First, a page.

Your Operations or DevOps teams need to know:

  • Which application versions are currently deployed to my environment(s), or were deployed at a certain point in time?
  • Which components do these applications consist of? On which middleware and infrastructure systems are these components deployed?
  • What are the current values of any properties or settings for these components? Which environment-specific customizations have been applied?

Cloud and the on-demand environments it enables will eventually replace the rigid Dev-Test-Acc-Prod distinction3. Nevertheless, the ability to present an environment-centric view will still be required, since virtual environments will still be owned by different groups or teams. Indeed, such a perspective will be even more important if you want to effectively combat “virtual sprawl”.

While the coming generations of “true” cloud architectures will hopefully reduce the shared resource conflicts that greatly complicate much of today’s Dev-Test-Acc-Prod management, databases, legacy systems and external payment providers are not likely to disappear anytime soon.

In fact, Facebook, Twitter and other social elements of your future business services may even increase the number of shared resources you need to manage!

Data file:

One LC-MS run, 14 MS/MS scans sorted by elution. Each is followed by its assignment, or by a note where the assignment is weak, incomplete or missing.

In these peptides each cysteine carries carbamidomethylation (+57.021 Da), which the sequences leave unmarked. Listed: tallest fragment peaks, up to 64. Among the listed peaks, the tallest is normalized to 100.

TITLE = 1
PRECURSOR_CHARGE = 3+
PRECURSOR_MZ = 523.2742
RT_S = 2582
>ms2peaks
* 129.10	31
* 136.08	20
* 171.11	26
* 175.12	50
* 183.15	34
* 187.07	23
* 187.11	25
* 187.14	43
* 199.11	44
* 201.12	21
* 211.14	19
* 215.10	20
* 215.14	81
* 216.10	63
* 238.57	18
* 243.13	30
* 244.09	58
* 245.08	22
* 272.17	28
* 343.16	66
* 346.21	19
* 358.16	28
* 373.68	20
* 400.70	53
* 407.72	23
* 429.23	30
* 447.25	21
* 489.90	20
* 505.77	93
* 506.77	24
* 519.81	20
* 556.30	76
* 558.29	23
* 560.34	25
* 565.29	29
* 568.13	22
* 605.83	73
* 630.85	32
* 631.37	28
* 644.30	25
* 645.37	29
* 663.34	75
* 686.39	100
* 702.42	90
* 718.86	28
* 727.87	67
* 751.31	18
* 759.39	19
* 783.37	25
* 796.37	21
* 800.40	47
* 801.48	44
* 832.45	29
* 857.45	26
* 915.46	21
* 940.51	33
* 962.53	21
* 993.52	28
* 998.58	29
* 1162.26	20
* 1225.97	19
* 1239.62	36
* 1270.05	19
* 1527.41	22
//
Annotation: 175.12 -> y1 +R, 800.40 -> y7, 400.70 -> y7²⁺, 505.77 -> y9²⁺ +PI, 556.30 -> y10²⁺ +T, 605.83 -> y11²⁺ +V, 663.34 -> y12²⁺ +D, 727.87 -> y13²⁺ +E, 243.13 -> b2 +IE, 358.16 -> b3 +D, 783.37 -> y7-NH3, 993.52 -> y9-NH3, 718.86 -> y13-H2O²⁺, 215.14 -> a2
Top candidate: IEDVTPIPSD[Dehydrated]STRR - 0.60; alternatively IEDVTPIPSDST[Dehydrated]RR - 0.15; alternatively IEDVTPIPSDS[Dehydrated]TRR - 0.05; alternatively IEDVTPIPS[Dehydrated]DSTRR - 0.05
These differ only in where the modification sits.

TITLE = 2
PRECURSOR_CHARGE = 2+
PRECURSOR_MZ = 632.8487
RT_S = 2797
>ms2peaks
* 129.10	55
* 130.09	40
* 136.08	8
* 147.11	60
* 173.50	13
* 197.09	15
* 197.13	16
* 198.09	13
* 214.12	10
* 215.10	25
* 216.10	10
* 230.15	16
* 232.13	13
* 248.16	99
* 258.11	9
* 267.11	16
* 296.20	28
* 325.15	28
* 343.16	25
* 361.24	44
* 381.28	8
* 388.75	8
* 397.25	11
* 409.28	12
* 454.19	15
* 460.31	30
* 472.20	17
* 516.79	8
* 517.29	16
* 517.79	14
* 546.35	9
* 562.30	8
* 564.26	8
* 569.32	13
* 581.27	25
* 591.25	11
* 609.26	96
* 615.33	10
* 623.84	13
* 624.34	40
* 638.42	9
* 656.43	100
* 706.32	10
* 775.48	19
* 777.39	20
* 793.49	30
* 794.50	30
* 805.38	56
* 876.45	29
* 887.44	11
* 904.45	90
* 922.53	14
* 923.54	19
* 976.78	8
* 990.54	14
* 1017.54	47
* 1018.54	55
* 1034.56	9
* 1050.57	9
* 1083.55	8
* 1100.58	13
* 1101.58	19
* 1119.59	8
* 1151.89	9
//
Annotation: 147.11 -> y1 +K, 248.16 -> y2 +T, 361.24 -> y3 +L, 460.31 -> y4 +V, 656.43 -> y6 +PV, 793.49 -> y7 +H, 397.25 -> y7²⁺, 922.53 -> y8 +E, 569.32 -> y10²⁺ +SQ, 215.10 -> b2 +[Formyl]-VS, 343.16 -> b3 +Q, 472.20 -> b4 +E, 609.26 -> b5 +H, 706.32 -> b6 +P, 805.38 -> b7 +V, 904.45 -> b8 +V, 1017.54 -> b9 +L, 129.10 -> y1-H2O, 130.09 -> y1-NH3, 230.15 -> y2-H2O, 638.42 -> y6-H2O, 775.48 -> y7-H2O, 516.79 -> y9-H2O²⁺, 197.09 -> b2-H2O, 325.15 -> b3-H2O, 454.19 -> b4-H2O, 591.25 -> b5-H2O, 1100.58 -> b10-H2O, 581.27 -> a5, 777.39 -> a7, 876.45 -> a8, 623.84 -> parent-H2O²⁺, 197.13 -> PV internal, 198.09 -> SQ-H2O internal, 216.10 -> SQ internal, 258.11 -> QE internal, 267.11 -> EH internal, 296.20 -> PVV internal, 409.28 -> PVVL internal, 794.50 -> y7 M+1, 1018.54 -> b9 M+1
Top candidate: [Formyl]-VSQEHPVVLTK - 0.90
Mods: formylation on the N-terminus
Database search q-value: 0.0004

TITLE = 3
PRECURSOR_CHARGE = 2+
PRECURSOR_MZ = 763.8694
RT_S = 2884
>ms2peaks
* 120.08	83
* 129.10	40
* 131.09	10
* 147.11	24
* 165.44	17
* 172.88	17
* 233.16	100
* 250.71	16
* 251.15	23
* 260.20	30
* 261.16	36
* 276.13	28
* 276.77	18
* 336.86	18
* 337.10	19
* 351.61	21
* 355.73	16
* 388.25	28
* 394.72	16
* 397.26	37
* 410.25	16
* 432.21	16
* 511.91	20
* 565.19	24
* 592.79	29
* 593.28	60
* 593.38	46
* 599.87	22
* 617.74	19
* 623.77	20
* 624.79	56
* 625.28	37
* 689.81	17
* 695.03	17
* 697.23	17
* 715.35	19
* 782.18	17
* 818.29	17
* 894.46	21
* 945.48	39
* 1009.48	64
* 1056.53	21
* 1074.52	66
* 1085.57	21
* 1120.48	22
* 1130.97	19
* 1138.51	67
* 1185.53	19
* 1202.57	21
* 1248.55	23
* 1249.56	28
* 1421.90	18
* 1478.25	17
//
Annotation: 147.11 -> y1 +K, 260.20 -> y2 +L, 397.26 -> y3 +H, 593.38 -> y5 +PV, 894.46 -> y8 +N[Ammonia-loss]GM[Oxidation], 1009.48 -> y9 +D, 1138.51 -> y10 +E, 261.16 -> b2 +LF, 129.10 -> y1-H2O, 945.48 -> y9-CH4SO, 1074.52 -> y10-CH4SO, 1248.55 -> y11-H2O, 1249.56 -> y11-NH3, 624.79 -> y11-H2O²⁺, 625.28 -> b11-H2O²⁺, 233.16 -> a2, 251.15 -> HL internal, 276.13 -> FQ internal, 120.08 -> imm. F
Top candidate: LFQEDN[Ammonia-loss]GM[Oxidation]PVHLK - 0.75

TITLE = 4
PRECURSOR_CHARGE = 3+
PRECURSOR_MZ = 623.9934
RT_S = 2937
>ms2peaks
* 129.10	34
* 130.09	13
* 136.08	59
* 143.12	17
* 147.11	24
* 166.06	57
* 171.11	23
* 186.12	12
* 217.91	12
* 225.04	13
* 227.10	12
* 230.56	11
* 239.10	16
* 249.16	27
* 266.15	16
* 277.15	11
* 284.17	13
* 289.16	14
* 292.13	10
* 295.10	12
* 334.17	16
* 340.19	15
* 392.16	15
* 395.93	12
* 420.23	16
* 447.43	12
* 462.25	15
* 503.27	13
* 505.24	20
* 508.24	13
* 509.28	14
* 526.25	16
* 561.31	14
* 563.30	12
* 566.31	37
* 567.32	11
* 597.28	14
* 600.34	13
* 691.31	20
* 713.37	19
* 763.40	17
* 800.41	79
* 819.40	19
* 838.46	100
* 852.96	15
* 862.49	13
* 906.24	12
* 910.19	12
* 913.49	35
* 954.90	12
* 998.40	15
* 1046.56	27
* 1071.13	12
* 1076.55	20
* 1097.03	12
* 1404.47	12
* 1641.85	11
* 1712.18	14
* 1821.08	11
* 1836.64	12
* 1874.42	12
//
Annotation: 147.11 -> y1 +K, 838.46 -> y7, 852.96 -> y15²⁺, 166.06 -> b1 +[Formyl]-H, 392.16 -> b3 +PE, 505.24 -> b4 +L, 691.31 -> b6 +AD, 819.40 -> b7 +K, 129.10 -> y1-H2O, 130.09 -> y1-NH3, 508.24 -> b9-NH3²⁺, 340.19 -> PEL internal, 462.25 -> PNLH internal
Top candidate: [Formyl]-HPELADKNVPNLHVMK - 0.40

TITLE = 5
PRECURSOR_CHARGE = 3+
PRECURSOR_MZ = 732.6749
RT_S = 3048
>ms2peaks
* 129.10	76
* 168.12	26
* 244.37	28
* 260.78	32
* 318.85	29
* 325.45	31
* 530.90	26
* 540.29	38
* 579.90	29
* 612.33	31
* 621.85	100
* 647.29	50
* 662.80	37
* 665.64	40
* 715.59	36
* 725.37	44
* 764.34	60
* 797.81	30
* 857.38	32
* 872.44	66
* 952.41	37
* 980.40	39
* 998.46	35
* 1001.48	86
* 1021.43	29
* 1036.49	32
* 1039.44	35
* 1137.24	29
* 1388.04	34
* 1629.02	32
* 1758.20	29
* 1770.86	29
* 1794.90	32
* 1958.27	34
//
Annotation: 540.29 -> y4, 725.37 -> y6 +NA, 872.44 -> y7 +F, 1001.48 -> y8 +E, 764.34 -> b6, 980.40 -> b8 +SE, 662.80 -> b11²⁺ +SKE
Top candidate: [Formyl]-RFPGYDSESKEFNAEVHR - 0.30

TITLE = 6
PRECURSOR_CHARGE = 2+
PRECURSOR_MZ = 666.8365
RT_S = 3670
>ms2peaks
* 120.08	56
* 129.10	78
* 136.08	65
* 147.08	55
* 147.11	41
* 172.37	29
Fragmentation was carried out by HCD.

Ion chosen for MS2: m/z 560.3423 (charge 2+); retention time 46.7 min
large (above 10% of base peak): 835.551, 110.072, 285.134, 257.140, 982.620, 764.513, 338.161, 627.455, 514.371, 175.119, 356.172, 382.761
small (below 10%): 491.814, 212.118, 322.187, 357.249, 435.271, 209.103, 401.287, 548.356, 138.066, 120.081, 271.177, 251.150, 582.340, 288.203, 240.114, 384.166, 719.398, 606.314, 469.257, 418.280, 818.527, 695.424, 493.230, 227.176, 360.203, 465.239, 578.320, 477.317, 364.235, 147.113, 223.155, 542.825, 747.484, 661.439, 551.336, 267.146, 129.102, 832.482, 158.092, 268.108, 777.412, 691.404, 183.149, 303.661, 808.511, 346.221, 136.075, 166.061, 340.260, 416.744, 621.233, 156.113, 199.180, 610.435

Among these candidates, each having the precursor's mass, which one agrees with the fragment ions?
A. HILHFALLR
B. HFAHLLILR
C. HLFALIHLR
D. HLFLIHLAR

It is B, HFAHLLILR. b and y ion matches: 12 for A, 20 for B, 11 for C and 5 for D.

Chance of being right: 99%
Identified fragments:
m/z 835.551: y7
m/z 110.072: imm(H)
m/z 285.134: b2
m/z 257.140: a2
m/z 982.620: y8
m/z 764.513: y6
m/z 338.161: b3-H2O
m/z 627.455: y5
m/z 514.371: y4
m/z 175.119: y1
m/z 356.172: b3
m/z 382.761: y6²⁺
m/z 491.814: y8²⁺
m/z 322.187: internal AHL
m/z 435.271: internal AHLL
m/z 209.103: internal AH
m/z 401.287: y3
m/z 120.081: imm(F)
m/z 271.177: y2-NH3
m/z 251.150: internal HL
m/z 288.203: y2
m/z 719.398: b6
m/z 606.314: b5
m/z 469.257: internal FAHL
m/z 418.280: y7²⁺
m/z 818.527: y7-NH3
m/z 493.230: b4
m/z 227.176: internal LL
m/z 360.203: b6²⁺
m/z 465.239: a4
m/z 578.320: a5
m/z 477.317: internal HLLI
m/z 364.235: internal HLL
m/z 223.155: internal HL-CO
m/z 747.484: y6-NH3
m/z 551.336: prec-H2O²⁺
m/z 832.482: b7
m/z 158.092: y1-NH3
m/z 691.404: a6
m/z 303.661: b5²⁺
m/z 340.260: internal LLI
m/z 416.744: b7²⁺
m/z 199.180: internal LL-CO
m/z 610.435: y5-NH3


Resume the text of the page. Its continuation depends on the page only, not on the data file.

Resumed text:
Incorporating ARA Data in the Service Delivery Picture

Whilst your ARA solution should be your “go-to” platform for answers about how your applications and environments relate, it is equally important to consider when this data might be more effectively embedded in a broader service delivery picture.

For example, your ARA platform is not a good candidate for providing a release calendar, since it is not aware of much of the information that is relevant in this context, such as CAB4 meeting schedules, business sign-off dates or operational maintenance windows.

It is thus important to ensure that your ARA solution can make its data accessible via APIs such as RSS feeds, iCal calendars and other APIs, to enable effective integrations with the rest of your service delivery tooling.

Conclusion

The right Application Release Automation platform gives your Delivery and Operations teams fast, accurate insight into your application environments and delivery pipeline.

Choosing a solution like Deployit with focused Operations and Delivery overviews as well as open APIs for easy integration into your overall Service Delivery dashboards and reports greatly enhances the accessibility and effectiveness of your application release management.

Footnotes
  1. a.k.a. Deployment Automation – choose your favourite ;-)
  2. For instance, certain blocking release conditions, such as test sign-off, may still need to be met.
  3. and have long done so in many forward-looking organisations
  4. Change Advisory Board

 

From http://blog.xebia.com/2012/02/01/why-application-release-automation-needs-a-release-and-an-operations-view/

Published at DZone with permission of Andrew Phillips, author and DZone MVB.

(Note: Opinions expressed in this article and its replies are the opinions of their respective authors and not those of DZone, Inc.)